My dad tells lies to puff himself up, bristles when busted
Dear Abby: My father, who is in his 60s, has always been a storyteller, but since retirement his tales have gotten longer, and so has his nose.
I suspect he’s concerned about his waning influence in the world and that’s why he puffs himself up. He tells people he has academic degrees he hasn’t earned, takes credit for coining phrases that predated him and claims the hero role in events he couldn’t possibly have participated in.
Most of the time I let it go. But sometimes he starts spouting “facts” that are not only untrue but also potentially harmful, or he takes credit for work done by others who deserve the recognition.
Is there a way to call him on it that lets him save face? Speaking to him privately does nothing. When prodded in a more truthful direction, he becomes immediately hostile. Suggesting other ways for him to contribute to the world (volunteering, etc.) have been non-starters. Before you ask, he has been to the doctor and this behavior isn’t the result of a medical issue. Embarrassed in Texas
Dear Embarrassed: It should be apparent to you by now that you can’t change your father. His bids for respect and attention are sad, because the individuals being lied to usually learn the truth eventually.
Because we can’t change the behavior of others, it’s important to remember that we can change the way we react to them. Because correcting your father in public hasn’t worked, if you catch him telling someone something you know is untrue — and which could be harmful health wise or financially — contact the person privately and advise him or her to verify it with a doctor, lawyer or trusted financial adviser.
Dear Abby: I am divorced. Three years ago, I met a woman and had a brief relationship with her. She was estranged from her husband at the time. I fell deeply in love with her, but she decided to go back to him. It has been several years, and we have been “talking” again. She’s now divorced, and she told me she has feelings for me. She’s dating someone else, but she texts and calls me at least once a day.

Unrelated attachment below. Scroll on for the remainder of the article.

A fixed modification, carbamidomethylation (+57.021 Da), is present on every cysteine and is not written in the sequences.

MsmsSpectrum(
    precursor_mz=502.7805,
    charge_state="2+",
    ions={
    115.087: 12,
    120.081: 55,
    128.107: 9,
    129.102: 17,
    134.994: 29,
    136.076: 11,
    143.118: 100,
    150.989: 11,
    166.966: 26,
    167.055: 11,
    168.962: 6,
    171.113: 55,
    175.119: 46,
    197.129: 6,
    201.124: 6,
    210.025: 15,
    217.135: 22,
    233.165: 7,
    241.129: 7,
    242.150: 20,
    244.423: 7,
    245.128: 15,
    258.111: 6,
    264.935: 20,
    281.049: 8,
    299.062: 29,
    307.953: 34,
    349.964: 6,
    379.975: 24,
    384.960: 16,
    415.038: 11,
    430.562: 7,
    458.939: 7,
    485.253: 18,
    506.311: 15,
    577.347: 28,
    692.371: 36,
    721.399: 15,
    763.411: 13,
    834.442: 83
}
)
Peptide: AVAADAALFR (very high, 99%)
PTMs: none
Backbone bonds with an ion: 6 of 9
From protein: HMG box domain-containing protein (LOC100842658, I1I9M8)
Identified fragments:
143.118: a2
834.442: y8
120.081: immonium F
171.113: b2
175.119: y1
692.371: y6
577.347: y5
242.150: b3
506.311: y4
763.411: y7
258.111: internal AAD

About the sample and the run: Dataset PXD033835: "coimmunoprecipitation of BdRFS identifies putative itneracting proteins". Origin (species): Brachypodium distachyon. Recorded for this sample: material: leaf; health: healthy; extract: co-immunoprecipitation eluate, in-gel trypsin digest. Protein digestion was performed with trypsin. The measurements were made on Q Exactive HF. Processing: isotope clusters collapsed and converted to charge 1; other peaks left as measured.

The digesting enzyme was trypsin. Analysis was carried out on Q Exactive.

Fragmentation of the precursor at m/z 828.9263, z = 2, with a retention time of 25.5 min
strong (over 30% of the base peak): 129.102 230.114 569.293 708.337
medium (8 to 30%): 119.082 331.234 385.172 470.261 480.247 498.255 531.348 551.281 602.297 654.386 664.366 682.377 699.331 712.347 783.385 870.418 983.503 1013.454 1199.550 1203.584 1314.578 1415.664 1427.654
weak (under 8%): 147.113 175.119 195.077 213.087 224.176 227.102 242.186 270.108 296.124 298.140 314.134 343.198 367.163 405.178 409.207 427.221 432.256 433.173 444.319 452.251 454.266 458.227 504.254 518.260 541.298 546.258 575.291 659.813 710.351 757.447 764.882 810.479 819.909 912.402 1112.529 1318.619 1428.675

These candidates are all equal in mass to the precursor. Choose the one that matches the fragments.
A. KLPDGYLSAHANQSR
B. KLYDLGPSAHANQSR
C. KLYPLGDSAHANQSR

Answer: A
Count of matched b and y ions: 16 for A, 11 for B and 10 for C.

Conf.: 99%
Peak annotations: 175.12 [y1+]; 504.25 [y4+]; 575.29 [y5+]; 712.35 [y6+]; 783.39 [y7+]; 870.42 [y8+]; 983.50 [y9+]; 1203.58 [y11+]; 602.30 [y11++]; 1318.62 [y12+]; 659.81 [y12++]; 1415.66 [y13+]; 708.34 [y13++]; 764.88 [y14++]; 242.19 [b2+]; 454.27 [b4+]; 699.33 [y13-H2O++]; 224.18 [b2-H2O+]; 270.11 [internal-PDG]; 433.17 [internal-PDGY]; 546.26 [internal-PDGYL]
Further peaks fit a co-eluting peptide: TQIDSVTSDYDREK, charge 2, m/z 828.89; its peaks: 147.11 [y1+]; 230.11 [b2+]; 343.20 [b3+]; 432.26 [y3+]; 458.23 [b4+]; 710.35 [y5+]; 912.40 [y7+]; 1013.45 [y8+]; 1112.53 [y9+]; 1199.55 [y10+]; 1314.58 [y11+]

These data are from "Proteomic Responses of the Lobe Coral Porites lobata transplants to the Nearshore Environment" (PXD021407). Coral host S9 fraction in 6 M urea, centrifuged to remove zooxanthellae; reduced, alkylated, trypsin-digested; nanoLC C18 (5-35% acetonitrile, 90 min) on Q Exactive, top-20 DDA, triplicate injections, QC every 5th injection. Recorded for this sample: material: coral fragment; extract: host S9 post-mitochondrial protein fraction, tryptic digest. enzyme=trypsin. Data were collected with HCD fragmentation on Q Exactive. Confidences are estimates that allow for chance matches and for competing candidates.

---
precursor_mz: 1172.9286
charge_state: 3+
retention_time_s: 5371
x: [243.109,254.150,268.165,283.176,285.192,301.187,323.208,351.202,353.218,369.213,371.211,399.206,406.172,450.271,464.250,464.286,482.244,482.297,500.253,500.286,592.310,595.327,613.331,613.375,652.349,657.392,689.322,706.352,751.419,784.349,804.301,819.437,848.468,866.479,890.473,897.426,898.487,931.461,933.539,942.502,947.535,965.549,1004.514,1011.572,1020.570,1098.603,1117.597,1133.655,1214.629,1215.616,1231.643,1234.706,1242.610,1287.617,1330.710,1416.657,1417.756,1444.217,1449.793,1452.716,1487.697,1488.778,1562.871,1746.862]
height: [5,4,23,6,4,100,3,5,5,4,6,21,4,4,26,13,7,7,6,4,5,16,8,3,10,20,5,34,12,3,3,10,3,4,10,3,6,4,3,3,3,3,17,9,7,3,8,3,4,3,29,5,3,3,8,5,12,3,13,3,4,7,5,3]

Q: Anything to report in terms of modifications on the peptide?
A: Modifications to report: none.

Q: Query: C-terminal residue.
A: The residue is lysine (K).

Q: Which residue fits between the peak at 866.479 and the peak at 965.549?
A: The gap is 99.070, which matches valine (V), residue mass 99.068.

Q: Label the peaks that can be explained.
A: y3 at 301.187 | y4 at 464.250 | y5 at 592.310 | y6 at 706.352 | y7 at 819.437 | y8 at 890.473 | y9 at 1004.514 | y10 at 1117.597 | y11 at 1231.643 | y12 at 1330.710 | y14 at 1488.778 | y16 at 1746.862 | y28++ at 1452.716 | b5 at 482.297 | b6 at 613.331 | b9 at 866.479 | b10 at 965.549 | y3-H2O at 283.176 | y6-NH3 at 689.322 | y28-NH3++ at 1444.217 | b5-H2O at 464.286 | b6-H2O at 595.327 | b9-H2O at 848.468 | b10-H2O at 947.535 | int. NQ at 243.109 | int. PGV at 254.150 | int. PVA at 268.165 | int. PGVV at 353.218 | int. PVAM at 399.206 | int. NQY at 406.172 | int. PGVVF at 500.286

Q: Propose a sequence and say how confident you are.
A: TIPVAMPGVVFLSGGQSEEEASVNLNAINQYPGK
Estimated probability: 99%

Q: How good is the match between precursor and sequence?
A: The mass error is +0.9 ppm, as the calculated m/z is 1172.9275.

I have sent her flowers and gifts for which she has thanked me, but despite all that she won’t “date” me. I’m beside myself because I’m still very much in love with this woman. I know she loves me too, because she has said so. What do I do? I feel like pulling my hair out. Can you offer any advice? Won’t Date Me
Dear Won’t: You feel like pulling your hair out because you have been getting mixed messages from your love object. Women who love men rarely refuse to date them. Women who are honest and ethical do not date one man and text and call exboyfriends at the same time. My advice is to do a 180, “detoxify” and find a lady who is emotionally and physically available. Good advice for everyone — teens to seniors — is in “The Anger in All of Us and How to Deal With It.” To order, send your name and mailing address, plus check or money order for $8 (U.S. funds), to: Dear Abby, Anger Booklet, P.O. Box 447, Mount Morris, IL 61054-0447. (Shipping and handling are included in the price.) Dear Abby is written by Abigail Van Buren, also known as Jeanne Phillips, and was founded by her mother, Pauline Phillips. Contact Dear Abby at www.DearAbby.com or P.O. Box 69440, Los Angeles, CA 90069.
SOMETIMES HE STARTS SPOUTING “FACTS” THAT ARE NOT ONLY UNTRUE BUT ALSO POTENTIALLY HARMFUL